The EU ETS is a cornerstone of the EU's policy to combat climate change and its key tool for reducing greenhouse gas emissions cost-effectively. It is the world's first major carbon market and remains the biggest one.
The EU Emissions Trading System:
To achieve climate neutrality in the EU by 2050, including the intermediate target of an at least 55% net reduction in greenhouse gas emissions by 2030, the Commission is proposing to revise and possibly expand the scope of the EU ETS. Working towards a legislative proposal for the revision of the system, the Commission published the inception impact assessment and concluded an open public consultation.
The EU ETS works on the 'cap and trade' principle. A cap is set on the total amount of certain greenhouse gases that can be emitted by the installations covered by the system. The cap is reduced over time so that total emissions fall.
Within the cap, installations buy or receive emissions allowances, which they can trade with one another as needed. The limit on the total number of allowances available ensures that they have a value.
After each year, an installation must surrender enough allowances to cover fully its emissions, otherwise heavy fines are imposed. If an installation reduces its emissions, it can keep the spare allowances to cover its future needs or else sell them to another installation that is short of allowances.
Trading brings flexibility that ensures emissions are cut where it costs least to do so. A robust carbon price also promotes investment in innovative, low-carbon technologies.
Set up in 2005, the EU ETS is the world's first international emissions trading system.
The EU ETS is also inspiring the development of emissions trading in other countries and regions. The EU aims to link the EU ETS with other compatible systems.
The EU ETS covers the following sectors and gases, focusing on emissions that can be measured, reported and verified with a high level of accuracy:
Participation in the EU ETS is mandatory for companies in these sectors, but
The legislative framework of the European carbon market is spelled out in the ETS Directive.
The system operates in trading phases. Now into its fourth trading phase (2021-2030), the ETS framework has undergone several revisions to maintain the system’s alignment with the overarching EU climate policy objectives.
The legislative framework of the EU ETS for phase 4 was revised in 2018 to ensure emissions reductions in support of the EU's 2030 emissions reduction target (of -40% relative to 1990 level) and as part of the EU's contribution to the Paris Agreement.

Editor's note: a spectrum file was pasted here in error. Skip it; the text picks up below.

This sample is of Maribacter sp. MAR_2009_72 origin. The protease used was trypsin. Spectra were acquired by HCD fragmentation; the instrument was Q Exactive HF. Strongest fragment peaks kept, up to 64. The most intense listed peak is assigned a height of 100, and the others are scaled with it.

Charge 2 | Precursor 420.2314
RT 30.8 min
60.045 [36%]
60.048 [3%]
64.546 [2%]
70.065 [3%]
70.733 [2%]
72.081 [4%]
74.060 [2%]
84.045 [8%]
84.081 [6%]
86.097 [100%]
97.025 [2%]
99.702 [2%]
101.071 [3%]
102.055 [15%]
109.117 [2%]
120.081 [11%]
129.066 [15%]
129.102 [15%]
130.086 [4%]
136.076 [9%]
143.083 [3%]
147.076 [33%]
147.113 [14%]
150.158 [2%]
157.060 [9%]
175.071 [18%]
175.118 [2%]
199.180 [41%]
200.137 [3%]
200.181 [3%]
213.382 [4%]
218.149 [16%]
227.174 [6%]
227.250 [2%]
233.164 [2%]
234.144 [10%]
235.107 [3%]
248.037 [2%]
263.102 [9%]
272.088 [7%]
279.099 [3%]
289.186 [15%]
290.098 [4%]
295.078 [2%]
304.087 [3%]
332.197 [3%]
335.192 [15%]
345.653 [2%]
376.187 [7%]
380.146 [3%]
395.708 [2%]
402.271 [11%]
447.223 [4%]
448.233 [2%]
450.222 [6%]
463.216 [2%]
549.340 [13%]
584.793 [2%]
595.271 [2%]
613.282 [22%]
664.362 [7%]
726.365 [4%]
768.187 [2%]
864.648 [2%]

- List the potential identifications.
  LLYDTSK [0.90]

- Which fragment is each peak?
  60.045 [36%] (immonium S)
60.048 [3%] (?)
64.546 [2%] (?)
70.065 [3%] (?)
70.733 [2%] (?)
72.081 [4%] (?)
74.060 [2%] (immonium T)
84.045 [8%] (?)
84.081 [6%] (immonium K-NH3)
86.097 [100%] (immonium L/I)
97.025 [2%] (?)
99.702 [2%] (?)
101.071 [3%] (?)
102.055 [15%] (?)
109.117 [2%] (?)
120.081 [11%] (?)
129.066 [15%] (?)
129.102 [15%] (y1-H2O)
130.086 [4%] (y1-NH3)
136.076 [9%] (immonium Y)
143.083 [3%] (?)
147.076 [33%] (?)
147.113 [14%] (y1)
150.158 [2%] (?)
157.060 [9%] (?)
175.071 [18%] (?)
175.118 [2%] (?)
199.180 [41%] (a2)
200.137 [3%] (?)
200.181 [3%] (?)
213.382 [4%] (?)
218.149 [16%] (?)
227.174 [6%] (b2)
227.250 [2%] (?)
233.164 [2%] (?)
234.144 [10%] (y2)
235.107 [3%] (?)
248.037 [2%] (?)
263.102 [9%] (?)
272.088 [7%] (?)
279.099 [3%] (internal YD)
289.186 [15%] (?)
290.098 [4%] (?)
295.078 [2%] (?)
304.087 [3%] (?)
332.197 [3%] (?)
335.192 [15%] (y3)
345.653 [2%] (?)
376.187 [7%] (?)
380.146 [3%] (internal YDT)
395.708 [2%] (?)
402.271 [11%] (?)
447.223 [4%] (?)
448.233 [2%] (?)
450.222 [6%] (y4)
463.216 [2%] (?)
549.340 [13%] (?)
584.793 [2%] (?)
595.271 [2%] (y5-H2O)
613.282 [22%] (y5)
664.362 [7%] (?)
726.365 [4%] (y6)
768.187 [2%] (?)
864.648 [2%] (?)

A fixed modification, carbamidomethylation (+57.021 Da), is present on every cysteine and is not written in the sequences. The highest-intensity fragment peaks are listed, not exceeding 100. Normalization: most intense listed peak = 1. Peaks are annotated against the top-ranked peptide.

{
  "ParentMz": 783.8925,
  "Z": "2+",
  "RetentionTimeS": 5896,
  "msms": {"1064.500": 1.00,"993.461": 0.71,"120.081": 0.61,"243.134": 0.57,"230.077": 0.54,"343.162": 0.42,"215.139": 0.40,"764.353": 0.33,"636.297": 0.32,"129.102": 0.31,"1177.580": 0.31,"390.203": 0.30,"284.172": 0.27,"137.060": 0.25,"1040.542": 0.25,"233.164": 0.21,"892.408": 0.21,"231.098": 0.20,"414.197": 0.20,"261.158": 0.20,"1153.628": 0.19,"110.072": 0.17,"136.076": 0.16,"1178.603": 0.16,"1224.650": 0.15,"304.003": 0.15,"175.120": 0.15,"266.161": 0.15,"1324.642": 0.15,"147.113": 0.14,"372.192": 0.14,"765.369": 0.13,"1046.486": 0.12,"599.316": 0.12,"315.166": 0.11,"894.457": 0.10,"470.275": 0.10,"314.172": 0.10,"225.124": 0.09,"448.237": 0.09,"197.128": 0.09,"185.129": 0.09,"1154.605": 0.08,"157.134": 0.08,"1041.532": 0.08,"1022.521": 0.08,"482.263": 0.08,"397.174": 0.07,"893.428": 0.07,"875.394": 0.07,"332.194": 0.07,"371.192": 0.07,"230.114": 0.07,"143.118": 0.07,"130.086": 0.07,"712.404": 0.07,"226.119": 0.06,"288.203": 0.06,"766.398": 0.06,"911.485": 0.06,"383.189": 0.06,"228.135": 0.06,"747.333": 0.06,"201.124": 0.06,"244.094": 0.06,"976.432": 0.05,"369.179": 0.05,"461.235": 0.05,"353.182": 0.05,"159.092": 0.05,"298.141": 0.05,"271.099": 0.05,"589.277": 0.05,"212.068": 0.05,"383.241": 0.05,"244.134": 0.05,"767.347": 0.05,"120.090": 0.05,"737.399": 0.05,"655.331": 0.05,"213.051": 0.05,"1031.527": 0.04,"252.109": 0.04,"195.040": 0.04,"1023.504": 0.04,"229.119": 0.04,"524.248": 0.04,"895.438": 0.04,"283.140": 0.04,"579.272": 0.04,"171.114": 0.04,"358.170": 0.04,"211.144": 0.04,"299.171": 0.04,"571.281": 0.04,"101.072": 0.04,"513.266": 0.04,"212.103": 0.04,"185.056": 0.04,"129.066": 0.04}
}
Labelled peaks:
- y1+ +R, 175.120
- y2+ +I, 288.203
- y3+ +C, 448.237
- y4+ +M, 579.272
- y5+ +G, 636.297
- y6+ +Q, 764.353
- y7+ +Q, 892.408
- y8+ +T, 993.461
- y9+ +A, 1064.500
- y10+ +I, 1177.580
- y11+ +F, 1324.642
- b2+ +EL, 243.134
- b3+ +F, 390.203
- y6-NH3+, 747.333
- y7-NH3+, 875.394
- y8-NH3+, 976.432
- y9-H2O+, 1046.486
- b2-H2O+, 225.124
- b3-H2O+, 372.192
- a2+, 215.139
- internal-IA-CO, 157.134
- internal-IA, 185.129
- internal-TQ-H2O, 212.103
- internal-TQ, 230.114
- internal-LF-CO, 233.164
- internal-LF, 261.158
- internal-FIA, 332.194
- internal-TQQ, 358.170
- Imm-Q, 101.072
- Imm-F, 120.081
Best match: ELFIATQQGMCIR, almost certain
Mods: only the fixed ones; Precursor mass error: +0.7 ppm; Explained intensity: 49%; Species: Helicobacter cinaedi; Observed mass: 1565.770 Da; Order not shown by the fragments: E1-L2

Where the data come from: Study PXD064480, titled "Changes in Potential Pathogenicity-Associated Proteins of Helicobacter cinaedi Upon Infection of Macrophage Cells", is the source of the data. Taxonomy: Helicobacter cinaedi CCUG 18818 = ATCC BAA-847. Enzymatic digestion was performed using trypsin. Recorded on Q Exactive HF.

This revision focused on:
The 2018 revision built on the reform of the ETS framework for phase 3 (2013-2020), which had changed the system considerably compared to the previous phases (2005-2007 and 2008-2012).
The EU ETS has proven to be an effective tool in driving emissions reductions cost-effectively. Installations covered by the ETS reduced emissions by about 35% between 2005 and 2019.
The introduction of the Market Stability Reserve in 2019 has resulted in higher and more robust carbon prices, which helped to ensure a year on year total emissions reduction of 9% in 2019, with a 14.9% reduction in electricity and heat production and a 1.9% reduction in industry.
Under the European Green Deal, the Commission presented in September 2020 an impact-assessed plan to increase the EU’s net greenhouse gas emissions reductions target to at least 55% by 2030. By June 2021, the Commission will present legislative proposals to implement the new target, including revising and possibly expanding the scope of the EU ETS.
Set up in 2005, the EU ETS is the world's first international emissions trading system. It has since continued to inspire the development of emissions trading in other countries and regions.
The EU supports these efforts through knowledge exchange and capacity building activities. The EU also considers opportunities to link the EU ETS with other compatible systems.
In 2017, the EU and Switzerland signed an agreement to link their emissions trading systems. The agreement entered into force on 1 January 2020, and the link became operational in September that year.
For more information on the EU ETS, see the EU ETS Handbook. Please note that the information contained in the handbook reflects the status quo at the time of its publication in 2015.
For more recent information on the EU ETS, see the Carbon Market Reports published annually by the Commission.